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With Iran interim deal settled, what challenges lie ahead for a permanent fix?

January 13, 2014 at 6:40 PM EST
The U.S. and Iran have finally settled on the details of an interim nuclear deal, with talks for a final agreement slated for February. Gwen Ifill talks to chief foreign correspondent Margaret Warner about diplomatic relations going forward with Iran, including the Syrian peace efforts and pressure on Capitol Hill for sanctions.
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GWEN IFILL: Joining me now to discuss the challenges facing the Iran nuclear deal and the country’s involvement in Syria is chief foreign affairs correspondent Margaret Warner.

Margaret, we were talking about this in November, this big deal. They finally have agreed to something. What is different? What is important now?

MARGARET WARNER: I think what’s important, Gwen, is, as you said, in November, it’s easy — it’s not easy — it was very difficult to get a deal after marathon negotiations, but really, as they say, the devil is in the details.

And the parties clearly were determined to work out all these complicated technical — technical aspects of how verification would work, who would take what step first. I think that the cautionary element here is that it was thornier than they expected. It was more complicated than they expected.

At one point, the Iranians staged a mini-walkout. And so it suggests that getting the big comprehensive deal is going to be tough. Still, I think what is most important is, it is a real milestone. And if the administration had failed to get this deal, it would have been “Katy, bar the door”  on Capitol Hill with this pressure for sanctions.

GWEN IFILL: Well, and there is still pressure on Capitol Hill. The Iranians, as you pointed out, walked away. They have pressure at home as well.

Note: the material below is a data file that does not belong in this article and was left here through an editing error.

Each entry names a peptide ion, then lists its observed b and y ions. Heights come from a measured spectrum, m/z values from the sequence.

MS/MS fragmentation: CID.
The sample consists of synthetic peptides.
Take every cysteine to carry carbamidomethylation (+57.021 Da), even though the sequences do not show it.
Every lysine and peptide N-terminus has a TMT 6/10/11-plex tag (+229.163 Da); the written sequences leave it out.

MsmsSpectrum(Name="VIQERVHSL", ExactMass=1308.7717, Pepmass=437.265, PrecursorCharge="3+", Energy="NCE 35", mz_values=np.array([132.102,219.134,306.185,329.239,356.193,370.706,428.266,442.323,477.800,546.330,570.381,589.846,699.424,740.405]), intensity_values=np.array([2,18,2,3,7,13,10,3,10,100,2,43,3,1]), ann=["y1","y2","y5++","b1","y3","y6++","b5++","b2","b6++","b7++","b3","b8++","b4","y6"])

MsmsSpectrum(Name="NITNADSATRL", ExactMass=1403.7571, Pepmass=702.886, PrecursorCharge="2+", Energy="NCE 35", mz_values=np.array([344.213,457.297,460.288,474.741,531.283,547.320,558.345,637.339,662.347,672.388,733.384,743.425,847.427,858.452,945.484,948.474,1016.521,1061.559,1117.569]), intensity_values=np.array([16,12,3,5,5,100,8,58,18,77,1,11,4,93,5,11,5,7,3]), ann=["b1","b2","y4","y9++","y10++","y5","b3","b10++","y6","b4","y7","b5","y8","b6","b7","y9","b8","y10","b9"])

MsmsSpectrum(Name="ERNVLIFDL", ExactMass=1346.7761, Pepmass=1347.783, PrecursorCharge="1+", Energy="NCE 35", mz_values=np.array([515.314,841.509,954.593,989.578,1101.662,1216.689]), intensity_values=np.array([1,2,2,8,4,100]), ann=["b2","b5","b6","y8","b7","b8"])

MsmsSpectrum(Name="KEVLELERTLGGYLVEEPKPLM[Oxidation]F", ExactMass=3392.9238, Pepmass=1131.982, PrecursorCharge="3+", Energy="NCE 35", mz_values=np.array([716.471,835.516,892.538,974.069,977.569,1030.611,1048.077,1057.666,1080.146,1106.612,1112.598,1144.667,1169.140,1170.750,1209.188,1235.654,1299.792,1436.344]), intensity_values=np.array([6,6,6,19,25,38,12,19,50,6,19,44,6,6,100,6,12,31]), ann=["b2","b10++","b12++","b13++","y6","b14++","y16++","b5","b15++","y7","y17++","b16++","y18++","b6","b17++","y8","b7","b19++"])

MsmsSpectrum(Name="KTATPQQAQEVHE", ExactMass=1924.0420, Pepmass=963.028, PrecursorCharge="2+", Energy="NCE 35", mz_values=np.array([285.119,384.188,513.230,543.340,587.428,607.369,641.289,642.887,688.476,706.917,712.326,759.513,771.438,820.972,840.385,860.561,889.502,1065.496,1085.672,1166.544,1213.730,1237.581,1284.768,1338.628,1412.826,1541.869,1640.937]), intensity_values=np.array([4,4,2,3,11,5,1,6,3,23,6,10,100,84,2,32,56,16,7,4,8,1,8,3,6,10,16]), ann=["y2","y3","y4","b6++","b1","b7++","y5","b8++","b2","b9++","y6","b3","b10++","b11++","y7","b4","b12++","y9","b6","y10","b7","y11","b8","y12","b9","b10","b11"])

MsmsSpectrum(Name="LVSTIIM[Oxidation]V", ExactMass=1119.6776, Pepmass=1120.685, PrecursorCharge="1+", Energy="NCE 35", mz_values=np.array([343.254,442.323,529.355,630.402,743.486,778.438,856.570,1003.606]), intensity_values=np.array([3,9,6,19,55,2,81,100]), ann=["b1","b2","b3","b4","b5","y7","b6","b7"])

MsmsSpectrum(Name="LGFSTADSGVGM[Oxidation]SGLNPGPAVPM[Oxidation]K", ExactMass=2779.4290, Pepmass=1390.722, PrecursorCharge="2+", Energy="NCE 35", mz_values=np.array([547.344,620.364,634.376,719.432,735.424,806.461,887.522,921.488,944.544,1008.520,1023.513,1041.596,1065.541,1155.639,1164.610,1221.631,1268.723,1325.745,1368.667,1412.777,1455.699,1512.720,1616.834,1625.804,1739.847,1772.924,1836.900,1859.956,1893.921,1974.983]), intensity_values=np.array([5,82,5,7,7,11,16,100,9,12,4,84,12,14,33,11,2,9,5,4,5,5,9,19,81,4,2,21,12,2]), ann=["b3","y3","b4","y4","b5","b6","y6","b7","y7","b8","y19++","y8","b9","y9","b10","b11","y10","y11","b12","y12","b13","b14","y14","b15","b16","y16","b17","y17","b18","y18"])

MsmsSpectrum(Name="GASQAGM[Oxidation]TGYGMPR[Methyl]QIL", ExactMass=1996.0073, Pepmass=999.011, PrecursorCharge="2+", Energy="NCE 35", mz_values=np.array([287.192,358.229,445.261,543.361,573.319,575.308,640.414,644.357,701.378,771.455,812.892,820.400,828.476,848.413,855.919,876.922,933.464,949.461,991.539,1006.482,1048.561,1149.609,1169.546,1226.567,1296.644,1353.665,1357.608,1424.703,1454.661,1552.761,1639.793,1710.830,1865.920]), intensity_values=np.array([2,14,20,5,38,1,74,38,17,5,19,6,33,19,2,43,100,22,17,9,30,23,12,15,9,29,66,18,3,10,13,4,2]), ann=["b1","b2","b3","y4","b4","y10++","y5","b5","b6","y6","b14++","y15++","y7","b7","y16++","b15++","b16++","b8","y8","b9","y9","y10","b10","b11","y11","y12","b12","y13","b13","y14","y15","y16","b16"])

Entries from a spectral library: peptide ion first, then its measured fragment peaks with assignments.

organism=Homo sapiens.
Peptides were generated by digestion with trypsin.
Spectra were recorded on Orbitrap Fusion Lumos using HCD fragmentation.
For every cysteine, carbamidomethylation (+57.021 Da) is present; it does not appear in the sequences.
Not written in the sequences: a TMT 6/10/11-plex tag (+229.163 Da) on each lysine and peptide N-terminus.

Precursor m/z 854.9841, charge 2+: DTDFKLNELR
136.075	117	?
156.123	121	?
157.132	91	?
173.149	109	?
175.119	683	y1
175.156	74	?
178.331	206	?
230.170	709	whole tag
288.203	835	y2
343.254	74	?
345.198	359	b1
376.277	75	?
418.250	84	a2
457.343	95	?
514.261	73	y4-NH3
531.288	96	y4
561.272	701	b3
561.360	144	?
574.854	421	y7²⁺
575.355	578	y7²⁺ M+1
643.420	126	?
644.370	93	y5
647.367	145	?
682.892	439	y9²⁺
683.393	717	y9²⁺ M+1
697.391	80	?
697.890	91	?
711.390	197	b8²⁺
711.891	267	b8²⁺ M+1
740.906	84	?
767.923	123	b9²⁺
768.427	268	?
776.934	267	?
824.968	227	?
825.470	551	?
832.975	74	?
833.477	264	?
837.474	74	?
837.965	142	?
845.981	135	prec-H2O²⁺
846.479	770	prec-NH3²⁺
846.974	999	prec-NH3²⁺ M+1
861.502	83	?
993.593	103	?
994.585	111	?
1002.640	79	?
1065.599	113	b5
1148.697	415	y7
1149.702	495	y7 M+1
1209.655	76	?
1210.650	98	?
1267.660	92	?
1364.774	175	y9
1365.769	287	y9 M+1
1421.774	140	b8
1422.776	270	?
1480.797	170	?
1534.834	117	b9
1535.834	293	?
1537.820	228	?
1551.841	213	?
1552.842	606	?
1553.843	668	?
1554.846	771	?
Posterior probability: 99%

MARGARET WARNER: Yes.

GWEN IFILL: Which is the — which is the most pressing pressure, I guess?

MARGARET WARNER: I think it’s pressure on both presidents, actually.

And, certainly, on Capitol Hill, this agreement announcement yesterday didn’t appear to have changed the battle lines. You had Eric Cantor, the majority — House majority leader, saying, well, it does nothing but cement a bad deal; further, it’s a deeply flawed deal.

And the 60 senators, as you mentioned, are close to, have signed up for this. And the administration is hoping to forestall it even being introduced. So, at least now they can argue the program is frozen.

GWEN IFILL: They must be worried. The president brought that statement we just saw up unprompted today in this meeting on an unrelated issue. He wanted to say this is not something we should do.

MARGARET WARNER: Oh, he really wanted to say it.

And yesterday, Gwen, there was a briefing by State Department officials, a backgrounder on the phone. And it was ostensibly to discuss all these technical aspects, but really constantly the participants kept pounding home this same message. If it is brought to the floor, which they hope to forestall, then what they are really looking at is trying to get a veto-proof margin.